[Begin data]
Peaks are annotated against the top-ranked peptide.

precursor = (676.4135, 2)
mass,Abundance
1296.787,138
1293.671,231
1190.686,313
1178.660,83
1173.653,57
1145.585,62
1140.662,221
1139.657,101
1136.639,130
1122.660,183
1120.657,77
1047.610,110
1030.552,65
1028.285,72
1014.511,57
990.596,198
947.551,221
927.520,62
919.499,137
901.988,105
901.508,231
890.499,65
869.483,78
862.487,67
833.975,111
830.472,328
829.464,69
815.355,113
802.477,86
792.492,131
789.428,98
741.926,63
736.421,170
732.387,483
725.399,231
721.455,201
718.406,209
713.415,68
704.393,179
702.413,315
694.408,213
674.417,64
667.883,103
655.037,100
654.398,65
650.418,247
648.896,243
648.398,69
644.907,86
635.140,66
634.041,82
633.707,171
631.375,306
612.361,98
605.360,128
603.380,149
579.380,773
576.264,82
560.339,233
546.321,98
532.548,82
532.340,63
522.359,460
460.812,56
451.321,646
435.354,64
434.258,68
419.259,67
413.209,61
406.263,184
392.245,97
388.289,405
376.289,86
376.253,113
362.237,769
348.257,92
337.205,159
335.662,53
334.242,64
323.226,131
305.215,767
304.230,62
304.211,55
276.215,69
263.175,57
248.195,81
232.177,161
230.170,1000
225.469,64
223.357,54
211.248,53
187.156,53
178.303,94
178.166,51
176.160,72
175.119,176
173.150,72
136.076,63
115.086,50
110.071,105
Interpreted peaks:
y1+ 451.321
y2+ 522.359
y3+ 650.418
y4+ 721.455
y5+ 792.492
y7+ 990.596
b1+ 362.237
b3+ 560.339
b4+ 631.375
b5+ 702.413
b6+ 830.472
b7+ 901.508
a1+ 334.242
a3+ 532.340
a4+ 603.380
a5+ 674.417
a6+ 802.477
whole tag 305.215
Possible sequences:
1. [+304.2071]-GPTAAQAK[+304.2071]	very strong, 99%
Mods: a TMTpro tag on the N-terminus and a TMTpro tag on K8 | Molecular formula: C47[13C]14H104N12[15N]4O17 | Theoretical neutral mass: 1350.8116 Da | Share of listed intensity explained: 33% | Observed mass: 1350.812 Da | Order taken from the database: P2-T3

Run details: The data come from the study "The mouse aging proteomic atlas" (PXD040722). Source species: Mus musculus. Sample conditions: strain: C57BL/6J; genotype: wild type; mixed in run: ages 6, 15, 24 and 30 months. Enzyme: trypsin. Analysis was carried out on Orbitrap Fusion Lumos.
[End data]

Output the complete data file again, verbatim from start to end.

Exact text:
Peaks are annotated against the top-ranked peptide.

precursor = (676.4135, 2)
mass,Abundance
1296.787,138
1293.671,231
1190.686,313
1178.660,83
1173.653,57
1145.585,62
1140.662,221
1139.657,101
1136.639,130
1122.660,183
1120.657,77
1047.610,110
1030.552,65
1028.285,72
1014.511,57
990.596,198
947.551,221
927.520,62
919.499,137
901.988,105
901.508,231
890.499,65
869.483,78
862.487,67
833.975,111
830.472,328
829.464,69
815.355,113
802.477,86
792.492,131
789.428,98
741.926,63
736.421,170
732.387,483
725.399,231
721.455,201
718.406,209
713.415,68
704.393,179
702.413,315
694.408,213
674.417,64
667.883,103
655.037,100
654.398,65
650.418,247
648.896,243
648.398,69
644.907,86
635.140,66
634.041,82
633.707,171
631.375,306
612.361,98
605.360,128
603.380,149
579.380,773
576.264,82
560.339,233
546.321,98
532.548,82
532.340,63
522.359,460
460.812,56
451.321,646
435.354,64
434.258,68
419.259,67
413.209,61
406.263,184
392.245,97
388.289,405
376.289,86
376.253,113
362.237,769
348.257,92
337.205,159
335.662,53
334.242,64
323.226,131
305.215,767
304.230,62
304.211,55
276.215,69
263.175,57
248.195,81
232.177,161
230.170,1000
225.469,64
223.357,54
211.248,53
187.156,53
178.303,94
178.166,51
176.160,72
175.119,176
173.150,72
136.076,63
115.086,50
110.071,105
Interpreted peaks:
y1+ 451.321
y2+ 522.359
y3+ 650.418
y4+ 721.455
y5+ 792.492
y7+ 990.596
b1+ 362.237
b3+ 560.339
b4+ 631.375
b5+ 702.413
b6+ 830.472
b7+ 901.508
a1+ 334.242
a3+ 532.340
a4+ 603.380
a5+ 674.417
a6+ 802.477
whole tag 305.215
Possible sequences:
1. [+304.2071]-GPTAAQAK[+304.2071]	very strong, 99%
Mods: a TMTpro tag on the N-terminus and a TMTpro tag on K8 | Molecular formula: C47[13C]14H104N12[15N]4O17 | Theoretical neutral mass: 1350.8116 Da | Share of listed intensity explained: 33% | Observed mass: 1350.812 Da | Order taken from the database: P2-T3

Run details: The data come from the study "The mouse aging proteomic atlas" (PXD040722). Source species: Mus musculus. Sample conditions: strain: C57BL/6J; genotype: wild type; mixed in run: ages 6, 15, 24 and 30 months. Enzyme: trypsin. Analysis was carried out on Orbitrap Fusion Lumos.